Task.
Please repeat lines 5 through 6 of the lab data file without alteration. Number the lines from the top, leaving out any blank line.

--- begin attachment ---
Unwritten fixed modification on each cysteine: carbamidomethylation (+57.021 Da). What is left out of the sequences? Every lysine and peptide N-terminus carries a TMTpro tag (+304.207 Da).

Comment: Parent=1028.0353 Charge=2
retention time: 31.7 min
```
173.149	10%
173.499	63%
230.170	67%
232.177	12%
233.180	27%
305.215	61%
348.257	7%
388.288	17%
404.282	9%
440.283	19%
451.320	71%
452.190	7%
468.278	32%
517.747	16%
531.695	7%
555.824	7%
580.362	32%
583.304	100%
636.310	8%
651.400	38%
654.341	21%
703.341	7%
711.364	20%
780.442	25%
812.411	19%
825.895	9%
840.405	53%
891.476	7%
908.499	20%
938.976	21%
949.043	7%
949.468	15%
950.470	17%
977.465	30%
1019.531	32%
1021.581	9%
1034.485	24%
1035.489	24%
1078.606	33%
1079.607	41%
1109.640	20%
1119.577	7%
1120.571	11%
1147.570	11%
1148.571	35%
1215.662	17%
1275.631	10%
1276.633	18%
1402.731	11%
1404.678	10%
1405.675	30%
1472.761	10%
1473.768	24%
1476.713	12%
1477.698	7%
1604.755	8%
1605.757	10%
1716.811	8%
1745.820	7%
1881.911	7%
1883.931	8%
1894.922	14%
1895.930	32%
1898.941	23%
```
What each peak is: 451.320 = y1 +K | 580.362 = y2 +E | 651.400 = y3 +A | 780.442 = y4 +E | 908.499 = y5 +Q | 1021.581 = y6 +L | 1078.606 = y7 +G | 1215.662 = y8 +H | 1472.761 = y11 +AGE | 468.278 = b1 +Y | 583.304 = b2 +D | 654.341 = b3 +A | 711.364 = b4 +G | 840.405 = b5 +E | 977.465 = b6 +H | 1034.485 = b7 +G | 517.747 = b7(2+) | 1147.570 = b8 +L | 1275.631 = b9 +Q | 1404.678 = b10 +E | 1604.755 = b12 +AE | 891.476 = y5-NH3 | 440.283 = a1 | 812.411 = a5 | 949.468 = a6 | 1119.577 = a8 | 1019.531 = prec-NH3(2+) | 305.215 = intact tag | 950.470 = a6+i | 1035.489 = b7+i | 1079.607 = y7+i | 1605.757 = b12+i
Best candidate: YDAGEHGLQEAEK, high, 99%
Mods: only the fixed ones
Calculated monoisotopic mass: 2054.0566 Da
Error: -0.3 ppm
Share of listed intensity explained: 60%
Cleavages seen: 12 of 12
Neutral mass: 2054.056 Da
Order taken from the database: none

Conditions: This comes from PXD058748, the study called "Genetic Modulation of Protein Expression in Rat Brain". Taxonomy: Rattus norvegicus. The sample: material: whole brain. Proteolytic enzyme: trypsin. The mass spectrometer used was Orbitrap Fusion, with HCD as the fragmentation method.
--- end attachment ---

173.149	10%
173.499	63%